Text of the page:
Forbidden Games is the title of a 1952 French Coming-of-Age movie directed by Rene Clement. Nowadays, such a title is likely to bring to mind associations with controversial messages and themes as the result of the constant brainwashing by most western media. But the French classic, based on a novel by Francois Boyer, focuses on the harsh reality of war and its impact on children.
Set in the first years of WWII, the story of Forbidden Games centers around a friendship that develops between Paulette, a young girl whose parents are killed in an air raid, and Michel – a boy who lives on his family’s farm in the countryside. As is common with films about war that have young protagonists, the center of attention is the effect that war has on the environment in which the children live, on the adults who surround them and on the children themselves, as opposed to being about battles and bloodshed (An exception is the 1975 Russian film by director Elem Klimov – Come and See).
As the movie opens, an air raid occurs which takes the lives of Paulette’s parents. It is the only action scene in the film, with the rest of the story taking place in the farm house and its surrounding area — where Michel takes the young girl.
Despite or because of all the horrors that surround Michel and Paulette, and the imminent threat to their innocent existence, the children manage to keep their youthful spirit alive by playing a game. It’s a forbidden and repellent one in the eyes of the adults, but essential for the kids who are struggling to cope with the realities of life and death at such a tender age.
Some scenes in the film are filled with emotion — like the one in which the little girl embraces her dead puppy, refusing to accept that it is dead, or perhaps not realizing death’s finality. While witnessing how the little orphaned girl acquires a knowledge of life, religion, and death from her protector Michel, a child himself, I lamented the passing of their innocence. While Forbidden Games is not manipulative or overly sentimental like some of the other Coming-of-Age films about war that I have seen, the film still gets its anti-war message across by focusing on life and death, love and hatred, as seen through the innocent eyes of two children growing up in war time.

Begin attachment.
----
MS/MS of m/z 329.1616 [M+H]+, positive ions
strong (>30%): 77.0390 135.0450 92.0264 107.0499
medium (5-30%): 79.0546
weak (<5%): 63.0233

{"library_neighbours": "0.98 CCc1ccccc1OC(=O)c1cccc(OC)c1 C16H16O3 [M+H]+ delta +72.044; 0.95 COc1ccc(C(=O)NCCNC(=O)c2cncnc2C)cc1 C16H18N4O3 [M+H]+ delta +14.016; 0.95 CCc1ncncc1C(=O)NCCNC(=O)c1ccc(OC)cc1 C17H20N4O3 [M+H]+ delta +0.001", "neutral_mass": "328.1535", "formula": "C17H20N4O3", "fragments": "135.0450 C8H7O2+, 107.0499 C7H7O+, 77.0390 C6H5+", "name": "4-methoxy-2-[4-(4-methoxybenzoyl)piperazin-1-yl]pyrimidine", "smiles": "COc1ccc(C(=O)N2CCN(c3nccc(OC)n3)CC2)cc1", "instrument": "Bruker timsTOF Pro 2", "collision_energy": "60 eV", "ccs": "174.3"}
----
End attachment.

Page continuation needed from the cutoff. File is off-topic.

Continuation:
Movie still from Forbidden Games
As the film was released just a few years after the end of the war, it should not come as a surprise that it is filmed in black and white. In the past year or so, I have developed a strong interest in black and white pictures. Their shades and nuances often give the story a sense of depth that is more persuasive than if one was to see the story shot in color or with modern 3D gimmicks. I have already discussed the advantages of black and white images in my review of the 1932 film The Red Head and, so as not to repeat myself, I’ll simply state that it only takes seeing one fine film shot in black in white to fully appreciate that style. You may recall that The Artist, a recently released French movie, received many positive reviews from critics and won many awards.
In a movie that centers on childhood, good performances by the young leads is essential. Forbidden Games features one of the most poignant and natural performances I have seen by the young Georges Poujouly in the role of Michel. He portrayed his character with extraordinary sincerity, perceptivity and artistic control. Brigitte Fossey was equally convincing, which for such a young actress is a real achievement. Directing actors of such a tender age is a challenge on its own, but Rene Clement managed to get the best out of the talent of the two young actors. The film marked stunning debuts for both actors. Both Georges Poujouly and Brigitte Fossey went on to have successful cinematic careers.
Forbidden Games did not disappoint with its ending: a grim open–ended finale. While some people prefer happy endings –in most cases I tend to dislike escapist entertainment. Thankfully these days, even big studios such as Warner Bros have realized that an idealized finale is not always the most appropriate way to end a story (recall the ending of the 2012 film The Odd Life of Timothy Green).
Undoubtedly Forbidden Games is one of the best anti-war films I have ever seen and so I don’t hesitate to recommend it highly. The movie won the 1952 Academy Award for Best Foreign Film and is available via a DVD release thanks to the Criterion Collection. Although the DVD has an English dubbing added, I highly recommend watching the film in its original language and subtitles.
Film title: Jeux interdits
Also known as: Forbidden Games
Release year: 1952
Director: René Clément
Cast: Georges Poujouly, Brigitte Fossey, Laurence Badie, Madeleine Barbulée, Suzanne Courtal and others